From Lobuche, a short climb brings one to another valley. Travel along the Khumbu Glacier through the jumbled moraines and scattered rocks. The trail continues to slowly contour on the open landscape through an ablation and after about an hour, there is a steep ascent for about 20 minutes. Climb slowly to a ridge and then continue on a trail of rocks caused by rockslides. On a clear day Mt. Everest can be seen looming behind Nuptse. Arrive at the ridge above Gorakshep and then descend to Gorakshep, a settlement with 2 teahouses to stay overnight. This was the base camp for the 1952 Swiss Everest expedition. In 1953 A.D. the British Everest expedition called this “lake camp’. Gork Shep or “graveyard of the crows” has a small lake that is usually frozen and several monuments to climbers who have died during various Everest expeditions. The carved stone in memory of Jake Britenbach, US expedition and the monument of Indian Ambassador H. Dayal, who died during a visit to the Everest Base Camp after the 1965 A.D, Indian expedition, are northeast of the lake. – 3 Hours.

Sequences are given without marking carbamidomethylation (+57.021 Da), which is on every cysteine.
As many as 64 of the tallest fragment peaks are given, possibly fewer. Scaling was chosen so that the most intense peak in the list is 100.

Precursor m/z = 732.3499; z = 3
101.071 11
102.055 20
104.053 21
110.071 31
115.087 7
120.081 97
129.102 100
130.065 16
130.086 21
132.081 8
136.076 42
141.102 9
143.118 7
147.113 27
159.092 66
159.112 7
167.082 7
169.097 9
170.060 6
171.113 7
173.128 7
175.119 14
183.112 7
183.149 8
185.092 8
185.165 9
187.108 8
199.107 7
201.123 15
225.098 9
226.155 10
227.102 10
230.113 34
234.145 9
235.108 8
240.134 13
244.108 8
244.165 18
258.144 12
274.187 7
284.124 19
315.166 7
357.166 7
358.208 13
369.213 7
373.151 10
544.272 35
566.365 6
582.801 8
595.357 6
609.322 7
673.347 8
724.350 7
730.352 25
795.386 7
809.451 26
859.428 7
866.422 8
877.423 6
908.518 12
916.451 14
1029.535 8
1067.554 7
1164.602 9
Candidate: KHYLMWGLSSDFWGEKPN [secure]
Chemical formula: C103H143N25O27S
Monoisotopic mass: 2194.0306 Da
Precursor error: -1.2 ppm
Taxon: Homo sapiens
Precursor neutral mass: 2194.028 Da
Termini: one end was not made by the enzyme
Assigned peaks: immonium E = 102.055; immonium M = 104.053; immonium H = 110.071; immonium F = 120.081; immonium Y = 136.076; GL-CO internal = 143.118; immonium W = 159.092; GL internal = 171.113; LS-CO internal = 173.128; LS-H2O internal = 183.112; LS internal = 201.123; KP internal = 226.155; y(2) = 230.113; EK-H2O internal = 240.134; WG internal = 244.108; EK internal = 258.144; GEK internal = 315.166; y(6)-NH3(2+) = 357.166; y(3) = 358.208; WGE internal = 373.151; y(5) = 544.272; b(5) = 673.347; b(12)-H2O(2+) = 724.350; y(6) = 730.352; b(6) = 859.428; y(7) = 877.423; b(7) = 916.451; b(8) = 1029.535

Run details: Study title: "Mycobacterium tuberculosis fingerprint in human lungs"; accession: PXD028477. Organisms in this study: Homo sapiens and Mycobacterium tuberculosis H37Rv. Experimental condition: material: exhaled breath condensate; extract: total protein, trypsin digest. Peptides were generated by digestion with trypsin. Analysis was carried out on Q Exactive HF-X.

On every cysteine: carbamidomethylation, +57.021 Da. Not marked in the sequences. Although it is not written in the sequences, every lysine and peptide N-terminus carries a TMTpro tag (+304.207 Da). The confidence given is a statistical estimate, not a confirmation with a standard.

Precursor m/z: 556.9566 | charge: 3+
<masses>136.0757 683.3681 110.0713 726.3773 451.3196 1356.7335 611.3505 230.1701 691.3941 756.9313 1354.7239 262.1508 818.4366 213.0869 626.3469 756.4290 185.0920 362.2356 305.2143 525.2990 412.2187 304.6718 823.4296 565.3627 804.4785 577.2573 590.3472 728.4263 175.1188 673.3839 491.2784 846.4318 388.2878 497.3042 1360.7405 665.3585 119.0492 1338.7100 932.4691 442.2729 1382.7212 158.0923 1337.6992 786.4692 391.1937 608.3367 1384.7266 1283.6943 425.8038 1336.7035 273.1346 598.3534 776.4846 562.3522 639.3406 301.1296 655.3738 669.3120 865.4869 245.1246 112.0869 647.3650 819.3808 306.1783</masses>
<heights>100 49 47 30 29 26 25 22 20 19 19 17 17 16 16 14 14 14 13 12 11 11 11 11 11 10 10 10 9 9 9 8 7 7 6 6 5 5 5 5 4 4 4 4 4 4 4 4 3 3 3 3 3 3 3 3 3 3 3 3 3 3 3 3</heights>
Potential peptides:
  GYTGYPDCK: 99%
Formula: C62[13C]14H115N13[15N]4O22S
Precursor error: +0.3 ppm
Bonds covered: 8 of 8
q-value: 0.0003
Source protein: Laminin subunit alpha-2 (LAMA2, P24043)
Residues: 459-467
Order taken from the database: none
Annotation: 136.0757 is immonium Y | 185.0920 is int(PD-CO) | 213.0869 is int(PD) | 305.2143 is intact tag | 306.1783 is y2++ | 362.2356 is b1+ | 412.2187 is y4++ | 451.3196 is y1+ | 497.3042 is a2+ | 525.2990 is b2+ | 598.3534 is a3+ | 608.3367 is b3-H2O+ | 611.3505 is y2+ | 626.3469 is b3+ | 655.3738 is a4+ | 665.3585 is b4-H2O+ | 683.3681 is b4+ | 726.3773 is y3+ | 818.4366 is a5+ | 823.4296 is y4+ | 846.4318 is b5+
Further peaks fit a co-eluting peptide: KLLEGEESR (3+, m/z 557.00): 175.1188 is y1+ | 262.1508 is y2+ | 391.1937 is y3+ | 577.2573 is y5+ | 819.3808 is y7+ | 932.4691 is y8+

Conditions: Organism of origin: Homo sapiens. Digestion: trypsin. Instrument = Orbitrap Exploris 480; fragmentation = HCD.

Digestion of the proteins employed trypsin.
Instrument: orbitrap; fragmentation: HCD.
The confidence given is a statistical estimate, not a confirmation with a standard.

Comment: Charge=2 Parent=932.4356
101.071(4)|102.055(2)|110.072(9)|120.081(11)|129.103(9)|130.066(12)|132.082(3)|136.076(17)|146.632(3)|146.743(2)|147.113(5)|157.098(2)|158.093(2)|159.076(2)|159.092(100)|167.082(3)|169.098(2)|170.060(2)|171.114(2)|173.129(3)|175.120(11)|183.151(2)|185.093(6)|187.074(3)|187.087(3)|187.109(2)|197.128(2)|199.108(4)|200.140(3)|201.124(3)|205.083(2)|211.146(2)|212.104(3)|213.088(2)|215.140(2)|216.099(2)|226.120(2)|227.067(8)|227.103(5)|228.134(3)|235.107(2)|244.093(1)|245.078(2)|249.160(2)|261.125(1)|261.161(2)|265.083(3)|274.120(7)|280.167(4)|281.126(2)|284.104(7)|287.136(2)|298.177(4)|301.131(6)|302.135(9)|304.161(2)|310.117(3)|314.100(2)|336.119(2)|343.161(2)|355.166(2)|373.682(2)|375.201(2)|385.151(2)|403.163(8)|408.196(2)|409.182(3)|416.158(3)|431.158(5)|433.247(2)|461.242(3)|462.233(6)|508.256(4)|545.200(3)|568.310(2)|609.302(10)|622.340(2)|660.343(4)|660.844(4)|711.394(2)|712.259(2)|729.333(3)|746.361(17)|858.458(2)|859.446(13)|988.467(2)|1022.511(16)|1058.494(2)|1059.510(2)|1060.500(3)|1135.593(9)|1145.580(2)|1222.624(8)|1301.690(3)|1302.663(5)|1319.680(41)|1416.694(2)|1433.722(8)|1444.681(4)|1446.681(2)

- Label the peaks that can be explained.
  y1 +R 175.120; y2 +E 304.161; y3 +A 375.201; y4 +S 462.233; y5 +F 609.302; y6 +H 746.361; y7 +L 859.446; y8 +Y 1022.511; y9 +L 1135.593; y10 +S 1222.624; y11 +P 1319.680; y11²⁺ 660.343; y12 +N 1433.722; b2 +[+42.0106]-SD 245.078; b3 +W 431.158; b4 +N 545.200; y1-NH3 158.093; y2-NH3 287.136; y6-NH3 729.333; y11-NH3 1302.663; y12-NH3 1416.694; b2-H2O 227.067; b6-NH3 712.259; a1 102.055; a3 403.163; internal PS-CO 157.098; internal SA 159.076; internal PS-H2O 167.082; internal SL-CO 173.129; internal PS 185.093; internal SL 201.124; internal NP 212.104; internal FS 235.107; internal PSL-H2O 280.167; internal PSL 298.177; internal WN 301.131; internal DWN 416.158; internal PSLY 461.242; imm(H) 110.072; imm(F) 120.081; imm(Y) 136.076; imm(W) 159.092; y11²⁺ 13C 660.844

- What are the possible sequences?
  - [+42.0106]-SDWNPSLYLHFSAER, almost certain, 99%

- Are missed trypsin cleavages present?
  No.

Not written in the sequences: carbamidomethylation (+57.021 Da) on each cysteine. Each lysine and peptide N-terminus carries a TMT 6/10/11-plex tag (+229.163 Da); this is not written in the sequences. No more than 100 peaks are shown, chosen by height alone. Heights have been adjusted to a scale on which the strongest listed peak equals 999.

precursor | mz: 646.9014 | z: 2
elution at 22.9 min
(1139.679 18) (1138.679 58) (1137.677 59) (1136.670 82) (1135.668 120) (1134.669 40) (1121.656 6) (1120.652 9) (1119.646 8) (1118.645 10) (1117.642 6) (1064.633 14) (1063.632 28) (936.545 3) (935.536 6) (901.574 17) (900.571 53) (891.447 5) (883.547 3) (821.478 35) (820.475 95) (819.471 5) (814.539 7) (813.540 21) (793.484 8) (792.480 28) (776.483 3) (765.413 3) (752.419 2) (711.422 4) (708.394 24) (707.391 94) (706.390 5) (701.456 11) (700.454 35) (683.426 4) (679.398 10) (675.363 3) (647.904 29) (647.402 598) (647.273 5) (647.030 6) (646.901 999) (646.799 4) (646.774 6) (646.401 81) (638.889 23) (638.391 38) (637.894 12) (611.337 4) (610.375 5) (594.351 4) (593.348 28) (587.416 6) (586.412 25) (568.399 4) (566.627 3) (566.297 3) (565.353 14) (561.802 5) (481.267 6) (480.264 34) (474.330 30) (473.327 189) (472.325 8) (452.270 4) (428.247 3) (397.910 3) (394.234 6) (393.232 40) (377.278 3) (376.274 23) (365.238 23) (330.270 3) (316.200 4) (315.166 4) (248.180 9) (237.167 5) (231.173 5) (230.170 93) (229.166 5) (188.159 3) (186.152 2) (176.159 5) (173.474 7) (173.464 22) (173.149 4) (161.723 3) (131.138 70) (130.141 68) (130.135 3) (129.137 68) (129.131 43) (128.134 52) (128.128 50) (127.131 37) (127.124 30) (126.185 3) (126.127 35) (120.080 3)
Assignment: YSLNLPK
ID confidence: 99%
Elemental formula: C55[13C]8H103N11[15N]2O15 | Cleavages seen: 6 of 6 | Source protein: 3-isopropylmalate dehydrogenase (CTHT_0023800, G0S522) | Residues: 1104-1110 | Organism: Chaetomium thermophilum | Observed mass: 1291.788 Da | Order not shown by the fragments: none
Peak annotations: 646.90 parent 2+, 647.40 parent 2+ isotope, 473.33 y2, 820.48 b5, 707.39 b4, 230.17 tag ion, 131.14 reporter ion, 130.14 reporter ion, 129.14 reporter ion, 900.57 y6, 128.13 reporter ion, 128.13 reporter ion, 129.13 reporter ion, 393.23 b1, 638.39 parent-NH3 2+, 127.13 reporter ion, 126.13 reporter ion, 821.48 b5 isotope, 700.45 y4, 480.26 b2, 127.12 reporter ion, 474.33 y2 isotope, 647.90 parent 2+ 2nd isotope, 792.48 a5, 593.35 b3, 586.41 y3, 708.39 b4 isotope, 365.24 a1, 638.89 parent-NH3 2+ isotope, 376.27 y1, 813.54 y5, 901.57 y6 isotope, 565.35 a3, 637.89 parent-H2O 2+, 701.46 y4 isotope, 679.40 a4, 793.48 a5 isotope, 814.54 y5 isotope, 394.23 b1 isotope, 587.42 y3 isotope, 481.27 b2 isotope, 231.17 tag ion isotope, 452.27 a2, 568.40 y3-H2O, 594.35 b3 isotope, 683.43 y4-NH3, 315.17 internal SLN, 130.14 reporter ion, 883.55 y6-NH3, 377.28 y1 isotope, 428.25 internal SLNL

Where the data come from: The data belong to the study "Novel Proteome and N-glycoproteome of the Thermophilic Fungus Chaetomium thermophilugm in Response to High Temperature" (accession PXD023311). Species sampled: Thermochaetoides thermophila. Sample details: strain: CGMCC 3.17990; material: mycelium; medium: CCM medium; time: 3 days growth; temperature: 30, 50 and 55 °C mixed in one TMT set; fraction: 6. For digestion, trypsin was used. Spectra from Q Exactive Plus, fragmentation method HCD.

After lunch start trek towards Everest Base Camp (5,360 m / 18,000 ft.). The trip to base camp, while fascinating, is not spectacular as the ascent of Kala Pattar because there is no view of Everest itself from the base camp. Mt. Lhotse and Mt. Nuptse, which loom over the Base Camp, shades the view of Everest. The trail continues on a ridge from where a small glimpse of Mt. Everest can be seen. At the end of the ridge, a scrabbling descent leads to the entry into Khumbu Glacier. The trail through the glacier is an interesting one in that one can actually feel as if one is inside a fridge with the cold seeping from all sides. The Everest BaseCamp is also the site for the base camp for Lhotse and Nuptse. It is not actually a specific site as various expeditions have elected different locations for a semi-permanent camp during their assault on the mountains. Some of the sites that expeditions have used, as base camps are identifiable form debris on the glacier at 5360m or more.